European countries’ dependence on Russian gas and other exports has been thrown into the spotlight since Russia sent tens of thousands of troops into Ukraine on February 24 in what it called a special operation to degrade its southern neighbour’s military capabilities and root out people it called dangerous nationalists. EU leaders are mulling an oil embargo on Russia with some member states pushing for cuts to energy imports from the Communist state.
But Putin moved one step ahead of the bloc and issued a staunch warning today.
He said: “Russia will continue, of course, to supply natural gas in accordance with volumes and prices … fixed in previously concluded contracts.
“The changes will only affect the currency of payment, which will be changed to Russian rubles.”
Putin said the government and central bank had one week to come up with a solution on how to move these operations to the Russian currency and that gas giant Gazprom would be ordered to make the corresponding changes to gas contracts.
According to Gazprom, 58 percent of its sales of natural gas to Europe and other countries as of January 27 were settled in euros.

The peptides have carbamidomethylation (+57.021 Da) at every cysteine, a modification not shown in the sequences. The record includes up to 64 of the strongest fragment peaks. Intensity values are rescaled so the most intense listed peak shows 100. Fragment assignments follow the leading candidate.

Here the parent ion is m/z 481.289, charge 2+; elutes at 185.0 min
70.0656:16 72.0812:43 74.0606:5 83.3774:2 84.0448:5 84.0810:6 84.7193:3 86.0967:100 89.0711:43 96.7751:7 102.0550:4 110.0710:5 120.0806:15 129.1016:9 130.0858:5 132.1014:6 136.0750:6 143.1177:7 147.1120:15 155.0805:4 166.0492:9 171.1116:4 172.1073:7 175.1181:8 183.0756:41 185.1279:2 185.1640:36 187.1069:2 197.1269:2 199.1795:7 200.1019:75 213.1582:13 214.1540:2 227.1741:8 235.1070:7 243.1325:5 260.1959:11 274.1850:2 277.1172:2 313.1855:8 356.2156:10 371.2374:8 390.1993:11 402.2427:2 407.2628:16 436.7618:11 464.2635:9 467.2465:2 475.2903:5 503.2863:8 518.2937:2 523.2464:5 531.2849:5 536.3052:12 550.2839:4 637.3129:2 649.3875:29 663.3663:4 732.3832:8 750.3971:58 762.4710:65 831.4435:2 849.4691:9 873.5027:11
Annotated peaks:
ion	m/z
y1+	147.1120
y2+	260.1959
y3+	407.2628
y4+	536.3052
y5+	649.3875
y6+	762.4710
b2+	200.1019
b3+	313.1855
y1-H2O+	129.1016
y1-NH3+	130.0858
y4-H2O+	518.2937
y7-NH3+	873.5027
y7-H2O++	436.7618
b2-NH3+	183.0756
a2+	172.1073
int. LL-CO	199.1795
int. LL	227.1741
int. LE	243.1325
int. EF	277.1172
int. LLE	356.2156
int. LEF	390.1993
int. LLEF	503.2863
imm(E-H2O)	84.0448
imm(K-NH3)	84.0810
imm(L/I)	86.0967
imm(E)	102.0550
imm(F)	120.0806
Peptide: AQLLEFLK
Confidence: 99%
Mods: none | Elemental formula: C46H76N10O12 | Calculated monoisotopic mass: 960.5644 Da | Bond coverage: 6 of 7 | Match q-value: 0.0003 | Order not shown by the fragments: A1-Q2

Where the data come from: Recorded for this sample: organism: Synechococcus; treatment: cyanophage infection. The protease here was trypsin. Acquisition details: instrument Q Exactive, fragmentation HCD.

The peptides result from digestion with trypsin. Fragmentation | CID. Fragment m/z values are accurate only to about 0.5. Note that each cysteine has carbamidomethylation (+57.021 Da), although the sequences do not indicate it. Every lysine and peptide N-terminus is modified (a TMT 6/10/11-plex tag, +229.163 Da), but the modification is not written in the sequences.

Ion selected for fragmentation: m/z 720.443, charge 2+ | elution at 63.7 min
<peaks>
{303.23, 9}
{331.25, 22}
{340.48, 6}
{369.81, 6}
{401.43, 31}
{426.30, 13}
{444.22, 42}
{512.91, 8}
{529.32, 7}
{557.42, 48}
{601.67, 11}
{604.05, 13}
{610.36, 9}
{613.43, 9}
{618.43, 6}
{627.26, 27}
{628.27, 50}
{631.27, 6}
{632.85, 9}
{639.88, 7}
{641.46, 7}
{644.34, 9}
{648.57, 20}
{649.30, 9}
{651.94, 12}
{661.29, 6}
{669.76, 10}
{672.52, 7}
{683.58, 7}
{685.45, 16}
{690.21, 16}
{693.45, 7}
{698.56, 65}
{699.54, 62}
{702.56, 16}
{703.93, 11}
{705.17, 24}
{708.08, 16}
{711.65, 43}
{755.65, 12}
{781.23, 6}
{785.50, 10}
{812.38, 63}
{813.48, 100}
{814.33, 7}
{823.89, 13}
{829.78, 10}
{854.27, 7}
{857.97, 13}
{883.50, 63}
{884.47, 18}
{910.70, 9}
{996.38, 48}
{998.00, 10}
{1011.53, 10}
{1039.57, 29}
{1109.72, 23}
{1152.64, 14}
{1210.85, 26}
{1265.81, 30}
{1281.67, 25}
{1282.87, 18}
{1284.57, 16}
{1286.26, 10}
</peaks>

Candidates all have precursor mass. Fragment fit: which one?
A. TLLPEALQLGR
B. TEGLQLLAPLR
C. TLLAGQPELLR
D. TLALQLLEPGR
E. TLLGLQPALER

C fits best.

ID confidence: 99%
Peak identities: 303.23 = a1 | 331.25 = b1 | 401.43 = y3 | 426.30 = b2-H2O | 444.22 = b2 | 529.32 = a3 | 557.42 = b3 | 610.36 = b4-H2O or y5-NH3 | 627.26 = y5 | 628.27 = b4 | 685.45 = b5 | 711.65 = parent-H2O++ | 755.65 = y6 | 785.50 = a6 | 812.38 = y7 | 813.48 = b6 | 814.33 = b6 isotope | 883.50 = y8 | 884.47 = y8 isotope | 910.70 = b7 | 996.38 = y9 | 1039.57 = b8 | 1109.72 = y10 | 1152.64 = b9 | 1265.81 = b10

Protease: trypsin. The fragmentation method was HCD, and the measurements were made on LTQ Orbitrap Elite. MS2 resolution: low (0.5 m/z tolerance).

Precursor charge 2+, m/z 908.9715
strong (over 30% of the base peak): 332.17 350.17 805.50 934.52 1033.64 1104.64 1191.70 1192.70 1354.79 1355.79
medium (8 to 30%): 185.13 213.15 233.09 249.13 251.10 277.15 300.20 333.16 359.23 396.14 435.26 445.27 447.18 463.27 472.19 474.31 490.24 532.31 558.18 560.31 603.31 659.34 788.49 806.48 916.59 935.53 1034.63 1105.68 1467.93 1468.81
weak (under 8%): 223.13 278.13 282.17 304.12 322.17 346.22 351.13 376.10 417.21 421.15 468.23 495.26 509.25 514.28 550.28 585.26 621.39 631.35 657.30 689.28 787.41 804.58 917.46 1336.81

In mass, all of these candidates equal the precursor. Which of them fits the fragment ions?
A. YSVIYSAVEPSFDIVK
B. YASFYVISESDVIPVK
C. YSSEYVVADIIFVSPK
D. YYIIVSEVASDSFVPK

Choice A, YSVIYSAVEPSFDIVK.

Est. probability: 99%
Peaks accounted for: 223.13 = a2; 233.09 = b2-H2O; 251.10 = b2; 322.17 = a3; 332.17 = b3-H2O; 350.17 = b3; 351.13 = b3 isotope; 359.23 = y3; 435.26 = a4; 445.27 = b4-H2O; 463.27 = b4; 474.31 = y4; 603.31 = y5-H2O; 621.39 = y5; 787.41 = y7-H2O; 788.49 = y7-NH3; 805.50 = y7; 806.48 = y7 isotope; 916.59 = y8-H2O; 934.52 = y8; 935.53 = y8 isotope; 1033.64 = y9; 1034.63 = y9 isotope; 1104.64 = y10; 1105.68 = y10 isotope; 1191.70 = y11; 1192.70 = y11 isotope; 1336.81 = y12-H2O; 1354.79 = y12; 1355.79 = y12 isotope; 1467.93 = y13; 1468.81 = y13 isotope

US dollars accounted for about 39 percent of gross sales and sterling around 3 percent.
Russian gas accounts for some 40 percent of Europe’s total gas consumption.
“An understandable and transparent procedure of making payments should be created for (all foreign buyers), including acquiring Russian rubles on our domestic currency market,” Putin added.
Ukrainian forces have mounted stiff resistance to Russia’s actions and the West has imposed sweeping sanctions on Russia in an effort to force it to withdraw its forces.
Russia has drawn up a list of “unfriendly” countries, which corresponds to those that imposed sanctions.
Among other things, deals with companies and individuals from those countries have to be approved by a government commission.
The list of countries includes the United States, European Union member states, Britain, Japan, Canada, Norway, Singapore, South Korea, Switzerland and Ukraine.
The Russian ruble briefly leapt to a three-week high past 95 against the dollar on Wednesday in Moscow, before settling close to 100, after Putin’s announcement.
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The potential ramifications of the move could boost the Russian currency, with a host of European countries still dependent on Moscow for much of their energy supplies.
By 13:13 GMT, the ruble was 3.4 percent stronger against the dollar at 100.02, earlier clipping 94.9875, its strongest since March 2.
It had gained 3.5 percent to trade at 110.50 versus the euro.
The ruble had stabilised near 105 to the dollar in recent sessions after falling to a record low of 120 in Moscow this month and even further on the interbank market to 150.
Before Russia’s attack on Ukraine, the ruble traded at about 80 to the dollar.